Sigmund Freud and cocaine: a torrid love affair

The mind is so treacherous in it’s depths that for some to speak of it would cause them an emotional pain so deep the rift would mean their destruction. A young Freud looking to discover something great determined a new “miracle” drug would loosen the tongues of his deeply disturbed patients and aid in their recovery through psychotherapy. At 28 Sigmund was still an unknown psychologist making attempts to publish and discover that which has been hidden from us all since the dawn of humanity, which is the subconscious.

 

The reaches of experimentation

Some have said he was depressed from the loss of a close friend, others that he was simply curious of the effects. But at the time Freud began testing, he himself started to use cocaine. After observing his patients use the substance he decided that he would use his own body as a guinea pig for science. Two years later an emaciated Freud said no more, but the research he did during those times is said to be the most influential. Many in the scientific community disregard parts of his work simply for the mention of cocaine, such as the writing on his dreams. This however, is the struggle of a man and his addiction, the psychological torment that cannot be ignored that is manifested in the subconscious. He also used cocaine as cessation for morphine in one case. The addiction is one aspect that is widely studied, but what Freud did with it would fuel many of his theories and cannot be dismissed as a simple lapse in judgment.

 

The journey and the destination

The use of cocaine can create many unwanted side effects, massive addiction, and is among the most illegal drugs in most countries. The use during Freud’s time was basically unrestricted. It was a new substance and had not been classified as dangerous. Many of his writings paved the way for the vilification of the drug, yet many of his proported benefits had been ignored. In a clinical setting a patient that was administered cocaine could be made to speak on their darkest fears and troubles of the their pasts. It allowed Sigmund to map out the psyche and develop the theories he is so famous for. If no one were to ever divulge so readily the deepest reaches of their subconscious he wouldn’t have been able to characterize the abnormalities and pinpoint the periods of strife and how it had affected them.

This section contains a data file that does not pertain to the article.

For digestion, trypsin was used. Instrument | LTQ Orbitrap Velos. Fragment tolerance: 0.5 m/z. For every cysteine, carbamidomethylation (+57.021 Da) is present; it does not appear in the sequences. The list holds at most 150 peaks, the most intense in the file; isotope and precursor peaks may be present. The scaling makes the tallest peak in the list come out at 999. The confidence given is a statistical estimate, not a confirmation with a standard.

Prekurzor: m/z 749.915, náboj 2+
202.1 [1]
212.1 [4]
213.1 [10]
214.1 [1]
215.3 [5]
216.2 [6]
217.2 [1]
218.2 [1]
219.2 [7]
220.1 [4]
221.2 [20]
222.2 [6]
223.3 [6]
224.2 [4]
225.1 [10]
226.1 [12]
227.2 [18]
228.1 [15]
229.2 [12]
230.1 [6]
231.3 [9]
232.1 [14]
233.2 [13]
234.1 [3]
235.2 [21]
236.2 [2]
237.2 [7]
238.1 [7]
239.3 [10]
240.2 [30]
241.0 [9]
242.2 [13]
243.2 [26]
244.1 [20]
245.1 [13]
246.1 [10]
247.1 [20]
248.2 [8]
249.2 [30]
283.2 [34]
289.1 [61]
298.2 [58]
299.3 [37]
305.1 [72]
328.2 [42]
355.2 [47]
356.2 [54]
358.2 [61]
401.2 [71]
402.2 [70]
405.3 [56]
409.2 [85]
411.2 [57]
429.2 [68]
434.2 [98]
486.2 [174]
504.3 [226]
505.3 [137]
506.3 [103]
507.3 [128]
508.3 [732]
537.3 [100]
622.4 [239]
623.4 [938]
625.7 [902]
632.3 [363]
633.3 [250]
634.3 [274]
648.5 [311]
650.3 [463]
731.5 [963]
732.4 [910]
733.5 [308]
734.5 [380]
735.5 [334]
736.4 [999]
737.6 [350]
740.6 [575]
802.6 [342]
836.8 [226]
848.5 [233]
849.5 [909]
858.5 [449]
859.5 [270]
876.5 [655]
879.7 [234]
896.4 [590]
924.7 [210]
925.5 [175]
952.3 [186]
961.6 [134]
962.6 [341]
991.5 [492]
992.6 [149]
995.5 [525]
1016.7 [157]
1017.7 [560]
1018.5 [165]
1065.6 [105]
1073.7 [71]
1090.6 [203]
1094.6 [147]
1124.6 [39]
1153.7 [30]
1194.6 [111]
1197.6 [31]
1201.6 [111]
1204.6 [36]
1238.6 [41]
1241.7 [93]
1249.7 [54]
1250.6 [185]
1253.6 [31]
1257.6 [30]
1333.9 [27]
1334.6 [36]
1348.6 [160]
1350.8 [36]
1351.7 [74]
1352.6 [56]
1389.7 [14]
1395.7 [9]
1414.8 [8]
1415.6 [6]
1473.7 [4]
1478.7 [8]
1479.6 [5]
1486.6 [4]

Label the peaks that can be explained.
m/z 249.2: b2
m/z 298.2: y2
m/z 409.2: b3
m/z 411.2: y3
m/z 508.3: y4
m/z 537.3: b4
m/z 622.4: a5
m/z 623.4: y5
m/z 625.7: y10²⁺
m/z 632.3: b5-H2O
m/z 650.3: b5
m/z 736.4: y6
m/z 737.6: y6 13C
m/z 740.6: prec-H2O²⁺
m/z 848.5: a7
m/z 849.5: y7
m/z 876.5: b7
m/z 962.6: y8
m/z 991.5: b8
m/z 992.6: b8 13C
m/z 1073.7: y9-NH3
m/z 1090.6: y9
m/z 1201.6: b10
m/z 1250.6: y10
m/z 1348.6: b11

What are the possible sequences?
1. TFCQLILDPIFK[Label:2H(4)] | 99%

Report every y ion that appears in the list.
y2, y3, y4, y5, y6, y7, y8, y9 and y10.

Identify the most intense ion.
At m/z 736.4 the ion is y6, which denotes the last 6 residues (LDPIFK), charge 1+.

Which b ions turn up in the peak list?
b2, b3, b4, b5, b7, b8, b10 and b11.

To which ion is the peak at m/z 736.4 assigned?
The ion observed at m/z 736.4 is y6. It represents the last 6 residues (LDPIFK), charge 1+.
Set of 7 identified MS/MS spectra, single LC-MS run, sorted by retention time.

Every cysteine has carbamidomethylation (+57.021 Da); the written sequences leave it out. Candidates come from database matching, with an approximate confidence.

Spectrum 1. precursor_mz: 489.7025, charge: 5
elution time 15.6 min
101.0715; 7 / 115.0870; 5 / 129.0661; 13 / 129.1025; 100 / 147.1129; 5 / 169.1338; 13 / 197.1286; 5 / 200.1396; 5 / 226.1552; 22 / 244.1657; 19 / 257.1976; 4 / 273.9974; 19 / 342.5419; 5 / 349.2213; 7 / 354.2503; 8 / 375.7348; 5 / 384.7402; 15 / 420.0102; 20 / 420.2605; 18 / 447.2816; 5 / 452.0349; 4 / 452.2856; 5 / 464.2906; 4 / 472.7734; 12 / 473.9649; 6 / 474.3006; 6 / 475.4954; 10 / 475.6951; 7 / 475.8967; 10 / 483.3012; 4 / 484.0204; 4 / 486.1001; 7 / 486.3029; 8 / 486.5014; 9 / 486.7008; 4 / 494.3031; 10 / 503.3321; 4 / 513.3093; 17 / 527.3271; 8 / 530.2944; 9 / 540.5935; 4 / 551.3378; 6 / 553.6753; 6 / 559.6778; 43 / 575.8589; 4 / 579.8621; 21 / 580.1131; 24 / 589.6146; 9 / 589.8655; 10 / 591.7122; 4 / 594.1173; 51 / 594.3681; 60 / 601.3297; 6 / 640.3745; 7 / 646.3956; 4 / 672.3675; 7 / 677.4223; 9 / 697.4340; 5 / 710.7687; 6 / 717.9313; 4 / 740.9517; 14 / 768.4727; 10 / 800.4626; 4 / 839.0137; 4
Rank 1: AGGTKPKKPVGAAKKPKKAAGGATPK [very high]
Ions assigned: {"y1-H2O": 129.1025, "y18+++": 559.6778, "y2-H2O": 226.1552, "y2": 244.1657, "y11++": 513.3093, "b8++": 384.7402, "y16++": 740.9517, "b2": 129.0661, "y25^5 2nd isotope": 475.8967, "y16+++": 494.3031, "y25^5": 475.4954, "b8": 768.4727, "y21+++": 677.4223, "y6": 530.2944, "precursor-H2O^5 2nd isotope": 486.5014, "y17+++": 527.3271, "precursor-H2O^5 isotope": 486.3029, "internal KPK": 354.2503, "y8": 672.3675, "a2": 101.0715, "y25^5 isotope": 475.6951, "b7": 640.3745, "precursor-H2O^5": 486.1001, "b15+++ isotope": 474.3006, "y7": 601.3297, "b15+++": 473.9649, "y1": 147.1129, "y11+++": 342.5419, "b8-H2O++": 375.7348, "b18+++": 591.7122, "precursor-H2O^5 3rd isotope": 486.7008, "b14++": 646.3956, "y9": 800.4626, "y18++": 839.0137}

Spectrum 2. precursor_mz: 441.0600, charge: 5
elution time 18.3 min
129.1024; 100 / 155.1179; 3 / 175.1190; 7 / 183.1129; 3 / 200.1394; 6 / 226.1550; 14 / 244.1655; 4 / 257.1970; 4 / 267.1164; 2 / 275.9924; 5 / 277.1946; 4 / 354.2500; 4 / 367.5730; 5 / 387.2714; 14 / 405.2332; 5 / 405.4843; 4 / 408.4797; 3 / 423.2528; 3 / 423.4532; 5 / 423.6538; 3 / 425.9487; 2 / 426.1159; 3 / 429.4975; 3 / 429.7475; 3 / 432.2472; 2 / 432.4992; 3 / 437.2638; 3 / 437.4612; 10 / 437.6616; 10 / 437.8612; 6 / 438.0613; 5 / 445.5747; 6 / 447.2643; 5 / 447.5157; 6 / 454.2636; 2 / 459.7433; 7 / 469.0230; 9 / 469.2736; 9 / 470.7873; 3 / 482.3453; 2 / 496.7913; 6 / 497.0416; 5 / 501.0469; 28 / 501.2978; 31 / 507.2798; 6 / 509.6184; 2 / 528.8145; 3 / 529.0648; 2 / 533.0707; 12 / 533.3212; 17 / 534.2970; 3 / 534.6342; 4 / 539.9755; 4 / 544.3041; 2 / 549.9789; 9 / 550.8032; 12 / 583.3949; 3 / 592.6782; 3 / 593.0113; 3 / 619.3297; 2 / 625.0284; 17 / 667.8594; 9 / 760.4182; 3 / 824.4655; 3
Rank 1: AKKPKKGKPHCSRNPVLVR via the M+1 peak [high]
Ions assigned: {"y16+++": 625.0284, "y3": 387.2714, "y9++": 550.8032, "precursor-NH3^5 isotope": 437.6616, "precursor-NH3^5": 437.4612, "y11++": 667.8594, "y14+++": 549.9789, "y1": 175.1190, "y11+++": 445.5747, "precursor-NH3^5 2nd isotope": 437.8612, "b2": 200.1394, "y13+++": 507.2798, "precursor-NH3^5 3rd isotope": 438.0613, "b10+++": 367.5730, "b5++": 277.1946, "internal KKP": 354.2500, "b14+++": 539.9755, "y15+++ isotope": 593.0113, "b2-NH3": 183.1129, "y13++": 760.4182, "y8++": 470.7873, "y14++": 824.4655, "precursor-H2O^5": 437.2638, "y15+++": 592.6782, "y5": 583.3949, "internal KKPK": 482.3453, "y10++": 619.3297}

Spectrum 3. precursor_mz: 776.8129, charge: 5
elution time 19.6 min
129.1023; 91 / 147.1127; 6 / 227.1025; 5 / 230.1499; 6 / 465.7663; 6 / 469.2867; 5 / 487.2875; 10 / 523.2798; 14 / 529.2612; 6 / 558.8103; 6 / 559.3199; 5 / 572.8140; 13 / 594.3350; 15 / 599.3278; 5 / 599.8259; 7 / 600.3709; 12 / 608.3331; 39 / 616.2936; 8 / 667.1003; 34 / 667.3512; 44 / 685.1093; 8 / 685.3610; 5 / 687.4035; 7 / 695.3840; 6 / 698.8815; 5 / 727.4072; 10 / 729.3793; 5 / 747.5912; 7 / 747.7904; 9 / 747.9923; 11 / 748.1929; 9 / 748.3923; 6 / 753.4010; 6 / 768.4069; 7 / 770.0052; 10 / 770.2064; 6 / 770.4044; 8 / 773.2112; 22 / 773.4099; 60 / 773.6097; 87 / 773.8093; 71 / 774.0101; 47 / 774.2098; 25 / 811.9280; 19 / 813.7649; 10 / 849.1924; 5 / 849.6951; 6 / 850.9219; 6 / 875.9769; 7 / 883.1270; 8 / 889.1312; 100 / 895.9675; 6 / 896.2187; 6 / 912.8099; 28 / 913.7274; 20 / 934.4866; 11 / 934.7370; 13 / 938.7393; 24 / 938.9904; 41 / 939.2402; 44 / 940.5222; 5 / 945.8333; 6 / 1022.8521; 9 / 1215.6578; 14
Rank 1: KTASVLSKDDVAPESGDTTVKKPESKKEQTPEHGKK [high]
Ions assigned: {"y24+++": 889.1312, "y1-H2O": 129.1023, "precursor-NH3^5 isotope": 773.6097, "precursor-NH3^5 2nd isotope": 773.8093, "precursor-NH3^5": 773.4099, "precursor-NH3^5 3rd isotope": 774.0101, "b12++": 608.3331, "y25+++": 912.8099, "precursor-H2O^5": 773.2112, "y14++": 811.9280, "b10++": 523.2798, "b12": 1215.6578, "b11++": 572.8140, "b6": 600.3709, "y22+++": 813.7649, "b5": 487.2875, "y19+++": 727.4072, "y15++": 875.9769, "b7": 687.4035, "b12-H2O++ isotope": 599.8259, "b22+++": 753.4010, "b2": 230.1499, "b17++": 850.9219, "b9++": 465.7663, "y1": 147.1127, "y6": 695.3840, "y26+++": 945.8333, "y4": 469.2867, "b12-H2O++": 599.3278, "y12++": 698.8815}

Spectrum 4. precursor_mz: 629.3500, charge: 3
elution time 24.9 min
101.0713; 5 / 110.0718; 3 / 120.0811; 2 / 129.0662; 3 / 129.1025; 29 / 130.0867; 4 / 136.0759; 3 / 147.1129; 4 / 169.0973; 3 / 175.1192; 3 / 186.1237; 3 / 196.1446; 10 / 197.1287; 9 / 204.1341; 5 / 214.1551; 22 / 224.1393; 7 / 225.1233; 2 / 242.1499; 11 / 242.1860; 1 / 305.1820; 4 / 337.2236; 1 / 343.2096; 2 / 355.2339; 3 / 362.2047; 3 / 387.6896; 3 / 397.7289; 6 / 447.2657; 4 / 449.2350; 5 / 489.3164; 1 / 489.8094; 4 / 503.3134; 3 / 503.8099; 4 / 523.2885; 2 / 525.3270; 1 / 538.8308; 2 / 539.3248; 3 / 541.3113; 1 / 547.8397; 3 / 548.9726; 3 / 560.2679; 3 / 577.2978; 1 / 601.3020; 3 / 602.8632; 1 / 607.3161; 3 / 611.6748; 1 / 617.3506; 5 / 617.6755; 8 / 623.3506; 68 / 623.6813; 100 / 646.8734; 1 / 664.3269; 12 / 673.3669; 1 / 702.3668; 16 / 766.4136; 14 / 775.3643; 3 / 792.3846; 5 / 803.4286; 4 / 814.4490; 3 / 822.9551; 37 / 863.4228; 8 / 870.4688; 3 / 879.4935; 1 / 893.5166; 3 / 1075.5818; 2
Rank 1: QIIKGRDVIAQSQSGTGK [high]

Never say never

When you examine the prisons and arrests for drugs in America you would never imagine that it’s legal use in experimentation has been so helpful. If you research LSD you will find writings saying that it increases suggestability in the user. This may be true to a very small extent, yet the evidence of this effect has most undoubtedly come from the American military’s experiments with it. In fact, almost every other drug that is now completely illegal was once used in testing. MDMA had been developed for mental disorders such as depression, and the list goes on. When so many substances can be illegalized and vilified after being created for beneficial purposes what’s to say that a recreational drug created for fun can’t be beneficial?

I’ll leave you with this, marijuana was once highly illegal. But now that it’s seen as relatively safe and often has health benefits, what else could we legalize to help with our ailments? Could psychologist once again break down the walls of their patients with cocaine and help them overcome their psychological pain through the intensive therapy a doctor like Freud provided?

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Blake is a writer who specializes in content writing and novel-length fiction.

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